Ice formation in clouds is a key component of the hydrological cycle on Earth. Given the complex interaction of aerosols, atmospheric dynamics, and cloud microphysical properties, it is a challenge in weather and climate research to isolate the single process leading to the formation of ice in tropospheric clouds.
Characterizing the multitude of pathways of ice formation in clouds is difficult because the relevant processes take place in a turbulent environment on different scales.
For the first time, a team from Leibniz Institute for Tropospheric Research (TROPOS) in Leipzig has observed vertical air motions increase ice formation in mixed-phase clouds. The team used laser and radar instruments to measure the vertical air velocity and ice formation in thin mixed-phase clouds. Such clouds contain ice particles, water vapor, just as supercooled liquid droplets.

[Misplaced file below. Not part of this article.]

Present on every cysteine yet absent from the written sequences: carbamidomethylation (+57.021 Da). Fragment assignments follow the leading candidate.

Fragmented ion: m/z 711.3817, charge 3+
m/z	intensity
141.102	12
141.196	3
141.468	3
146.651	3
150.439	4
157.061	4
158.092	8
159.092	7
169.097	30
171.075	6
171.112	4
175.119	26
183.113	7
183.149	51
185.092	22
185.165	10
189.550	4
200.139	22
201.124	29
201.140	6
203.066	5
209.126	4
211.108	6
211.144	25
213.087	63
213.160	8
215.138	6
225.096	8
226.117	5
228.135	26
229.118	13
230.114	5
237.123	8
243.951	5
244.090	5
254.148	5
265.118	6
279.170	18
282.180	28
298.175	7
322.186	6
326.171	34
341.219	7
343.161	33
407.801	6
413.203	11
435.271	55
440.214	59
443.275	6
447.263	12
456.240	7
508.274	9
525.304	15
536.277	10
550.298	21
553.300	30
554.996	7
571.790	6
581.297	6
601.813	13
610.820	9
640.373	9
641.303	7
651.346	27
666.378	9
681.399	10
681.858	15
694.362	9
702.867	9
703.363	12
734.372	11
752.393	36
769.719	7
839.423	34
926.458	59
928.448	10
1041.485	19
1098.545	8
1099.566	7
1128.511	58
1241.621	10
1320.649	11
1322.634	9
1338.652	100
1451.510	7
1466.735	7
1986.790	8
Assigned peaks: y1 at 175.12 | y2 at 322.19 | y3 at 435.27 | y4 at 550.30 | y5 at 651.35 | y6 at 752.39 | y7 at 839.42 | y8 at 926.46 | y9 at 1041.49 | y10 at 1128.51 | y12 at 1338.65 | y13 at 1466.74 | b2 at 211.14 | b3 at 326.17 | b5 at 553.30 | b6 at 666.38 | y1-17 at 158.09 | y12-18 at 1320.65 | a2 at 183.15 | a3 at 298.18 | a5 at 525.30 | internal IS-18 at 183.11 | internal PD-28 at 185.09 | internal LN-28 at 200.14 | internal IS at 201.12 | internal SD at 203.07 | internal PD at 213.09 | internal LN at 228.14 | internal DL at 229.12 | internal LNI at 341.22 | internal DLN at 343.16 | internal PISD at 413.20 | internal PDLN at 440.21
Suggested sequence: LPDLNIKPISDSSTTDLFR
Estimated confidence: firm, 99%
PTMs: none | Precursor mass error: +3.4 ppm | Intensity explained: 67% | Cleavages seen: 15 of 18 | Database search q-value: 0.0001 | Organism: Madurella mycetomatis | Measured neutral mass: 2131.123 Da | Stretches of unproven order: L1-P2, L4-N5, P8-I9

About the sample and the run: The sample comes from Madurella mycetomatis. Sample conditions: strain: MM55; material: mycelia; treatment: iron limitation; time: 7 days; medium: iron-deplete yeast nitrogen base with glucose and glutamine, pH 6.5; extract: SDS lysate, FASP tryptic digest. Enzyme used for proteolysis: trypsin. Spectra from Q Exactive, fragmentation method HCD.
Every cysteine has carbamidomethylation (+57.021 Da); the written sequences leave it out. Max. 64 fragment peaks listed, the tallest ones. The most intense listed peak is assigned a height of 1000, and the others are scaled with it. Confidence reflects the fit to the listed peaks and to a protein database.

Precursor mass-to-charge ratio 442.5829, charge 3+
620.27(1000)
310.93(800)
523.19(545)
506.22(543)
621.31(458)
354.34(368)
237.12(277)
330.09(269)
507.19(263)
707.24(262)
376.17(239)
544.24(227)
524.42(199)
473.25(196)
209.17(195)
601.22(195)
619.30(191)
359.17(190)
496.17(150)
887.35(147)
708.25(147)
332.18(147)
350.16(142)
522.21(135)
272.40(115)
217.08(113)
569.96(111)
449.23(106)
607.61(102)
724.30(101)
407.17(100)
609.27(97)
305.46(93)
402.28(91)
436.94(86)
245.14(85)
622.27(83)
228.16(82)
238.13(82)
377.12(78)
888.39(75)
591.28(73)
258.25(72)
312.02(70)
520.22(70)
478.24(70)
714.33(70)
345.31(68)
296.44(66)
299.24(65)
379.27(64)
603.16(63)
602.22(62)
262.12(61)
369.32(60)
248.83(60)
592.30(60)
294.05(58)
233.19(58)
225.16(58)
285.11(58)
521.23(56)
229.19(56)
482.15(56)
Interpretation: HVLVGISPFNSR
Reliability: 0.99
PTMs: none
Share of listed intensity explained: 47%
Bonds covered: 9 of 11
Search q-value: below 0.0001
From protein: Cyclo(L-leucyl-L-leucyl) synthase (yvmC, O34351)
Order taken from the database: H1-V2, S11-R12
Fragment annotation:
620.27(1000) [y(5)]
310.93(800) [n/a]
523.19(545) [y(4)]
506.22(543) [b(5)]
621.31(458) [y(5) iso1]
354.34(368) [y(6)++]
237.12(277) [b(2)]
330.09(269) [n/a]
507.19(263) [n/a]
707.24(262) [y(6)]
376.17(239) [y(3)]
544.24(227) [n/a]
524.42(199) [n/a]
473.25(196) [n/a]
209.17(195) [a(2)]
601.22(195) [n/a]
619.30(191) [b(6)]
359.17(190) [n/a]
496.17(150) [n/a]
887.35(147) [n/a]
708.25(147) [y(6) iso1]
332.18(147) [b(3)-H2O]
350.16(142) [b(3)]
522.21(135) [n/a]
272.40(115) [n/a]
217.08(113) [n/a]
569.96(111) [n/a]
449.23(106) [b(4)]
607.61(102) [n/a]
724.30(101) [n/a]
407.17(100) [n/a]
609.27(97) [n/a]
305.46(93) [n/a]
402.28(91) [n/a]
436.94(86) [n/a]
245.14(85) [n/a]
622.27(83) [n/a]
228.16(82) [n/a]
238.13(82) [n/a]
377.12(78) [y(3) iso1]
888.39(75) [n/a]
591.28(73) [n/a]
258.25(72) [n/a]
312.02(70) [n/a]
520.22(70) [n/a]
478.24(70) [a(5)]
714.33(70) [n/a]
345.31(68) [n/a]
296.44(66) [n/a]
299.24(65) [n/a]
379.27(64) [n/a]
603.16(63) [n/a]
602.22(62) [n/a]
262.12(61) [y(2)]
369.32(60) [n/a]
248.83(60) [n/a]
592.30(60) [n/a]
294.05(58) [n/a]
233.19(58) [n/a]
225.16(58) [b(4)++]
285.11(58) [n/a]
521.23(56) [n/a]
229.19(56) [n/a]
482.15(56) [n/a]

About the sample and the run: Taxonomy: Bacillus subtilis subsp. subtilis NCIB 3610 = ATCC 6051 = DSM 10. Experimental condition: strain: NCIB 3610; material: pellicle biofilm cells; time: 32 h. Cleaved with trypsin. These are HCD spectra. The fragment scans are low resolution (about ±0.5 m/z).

The outcomes of this study are expected to provide detail information about the water cycle better in the weather and climate models in the future by ice formation in clouds.
Johannes Bühl of TROPOS reported, “Both lidar and radar instruments were, therefore, necessary to investigate the turbulence and ice formation in these clouds above Leipzig from the ground.”
“The effect only became visible when we observed the ice directly below the clouds’ top layer. Our findings enable for the first time quantitative and well-constrained insights into the relationship between turbulence and ice formation in the atmosphere. The stronger a cloud is ‘shaken’ by vertical air motions, the more ice falls out of it.”
“This correlation was measured for clouds colder than -12 °C. Next, the remote sensing scientists want to explore the influence of aerosols by taking a closer look at the beginning (ice nucleation) and end (precipitation of ice particles) of the ice formation process.”